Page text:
At what point does sex therapy become prostitution?

      Can one teach sex education, without committing adultery?
      Can one be in a sex education class, without committing adultery?

    • says

      Good points, all. There are many Christians today who believe that serving in the military is sinful, because it promotes violence toward others (and in some cases, causes you to kill others).

      There are also some records from the early church that if a soldier became a Christian, the church leaders asked him to leave the military.

  9. Living Liminal says

    The “is it wrong or right” questions tend to come from legalistic motives (rules, law). I’d start with, “what is God saying to me in this place and at this time?”

  10. Ty says

    Agree with Jon and other comments. It may be okay for me to work at some questionable places, but if causes a stumbling block for others, or for MYSELF, it’s wrong. I really wish there’d been space to comment on each or our answers as we answered them, and to click “like” (or not) on others’ answers.

    • says

      Yeah. My original survey had all that, but then I used “Survey Monkey” to run it, and they limit you to only 10 questions, with limited responses for the “free” surveys. Oh well.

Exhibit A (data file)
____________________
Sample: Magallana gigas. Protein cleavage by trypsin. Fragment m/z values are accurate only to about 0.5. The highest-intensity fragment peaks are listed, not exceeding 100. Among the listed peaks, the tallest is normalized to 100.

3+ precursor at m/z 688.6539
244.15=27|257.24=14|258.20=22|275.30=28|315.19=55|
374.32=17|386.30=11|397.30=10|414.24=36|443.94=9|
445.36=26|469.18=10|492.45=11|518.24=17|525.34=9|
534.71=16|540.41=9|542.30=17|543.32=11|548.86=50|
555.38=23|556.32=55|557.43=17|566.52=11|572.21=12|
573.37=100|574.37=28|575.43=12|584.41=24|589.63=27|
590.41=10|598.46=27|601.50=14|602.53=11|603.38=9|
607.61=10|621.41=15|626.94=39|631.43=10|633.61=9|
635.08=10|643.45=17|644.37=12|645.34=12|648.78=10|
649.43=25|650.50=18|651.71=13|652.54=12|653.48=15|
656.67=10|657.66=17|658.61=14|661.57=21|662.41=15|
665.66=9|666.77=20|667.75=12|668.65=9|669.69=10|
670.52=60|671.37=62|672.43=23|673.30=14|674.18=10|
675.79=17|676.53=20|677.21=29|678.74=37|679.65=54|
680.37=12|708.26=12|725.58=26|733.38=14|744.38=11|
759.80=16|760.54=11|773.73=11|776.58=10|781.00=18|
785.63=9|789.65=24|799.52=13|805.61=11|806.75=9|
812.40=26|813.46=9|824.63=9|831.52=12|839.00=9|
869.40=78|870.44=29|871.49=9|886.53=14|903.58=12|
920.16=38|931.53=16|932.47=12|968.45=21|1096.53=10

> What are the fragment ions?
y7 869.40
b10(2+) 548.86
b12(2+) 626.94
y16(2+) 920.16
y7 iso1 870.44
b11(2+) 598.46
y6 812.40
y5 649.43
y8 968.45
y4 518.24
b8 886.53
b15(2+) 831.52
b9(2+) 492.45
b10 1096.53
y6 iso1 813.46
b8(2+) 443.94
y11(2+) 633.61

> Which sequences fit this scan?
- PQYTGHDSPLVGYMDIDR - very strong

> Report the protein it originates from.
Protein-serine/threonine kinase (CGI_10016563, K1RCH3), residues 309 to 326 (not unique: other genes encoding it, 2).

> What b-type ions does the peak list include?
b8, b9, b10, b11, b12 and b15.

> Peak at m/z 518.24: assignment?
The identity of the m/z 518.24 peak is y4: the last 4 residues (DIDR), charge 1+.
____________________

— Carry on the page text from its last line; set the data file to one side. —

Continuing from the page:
11. Taco says

    I have a lot of no’s on this one.

    I think porn is a big no if you own the company. If you work for it, it is different but would never work for the porn part of the company.

    Casino I said yes but not sure. You could own it but only if it is for entertainment purpose and I would say no to people who are addicted to gambling, could even offer them help.

    • says

      Yeah, there’s some tough ones here.

      You know what question I should have included? “Is it wrong for a Christian to get a salary from a church?” Ha! I wonder how many “Yes” answers I would have received?

  12. Shawn says

    I said “No” to all the choices.

    It is “right” or “wrong” to the individual involved, as it is between them in their conscience and Father, is it not?

    I understand and appreciate the post. It seems to directly highlight something that seems to come up in Christians often and easily: The assumption that any given Christian is both capable AND compelled to judge others. And to let the whole world (and God) know all about it.

    I doubt — other than for the purposes you have engineered here, for example — we should be asking ourselves and answering these questions.